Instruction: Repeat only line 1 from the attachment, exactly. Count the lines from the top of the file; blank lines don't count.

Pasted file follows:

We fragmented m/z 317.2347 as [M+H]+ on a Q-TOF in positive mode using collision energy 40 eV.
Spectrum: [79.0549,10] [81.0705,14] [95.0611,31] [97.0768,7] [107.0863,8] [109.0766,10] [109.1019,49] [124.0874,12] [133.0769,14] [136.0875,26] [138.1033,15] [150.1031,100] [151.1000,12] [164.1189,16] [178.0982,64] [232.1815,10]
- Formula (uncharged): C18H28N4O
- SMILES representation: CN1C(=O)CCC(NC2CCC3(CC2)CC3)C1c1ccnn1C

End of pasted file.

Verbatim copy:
We fragmented m/z 317.2347 as [M+H]+ on a Q-TOF in positive mode using collision energy 40 eV.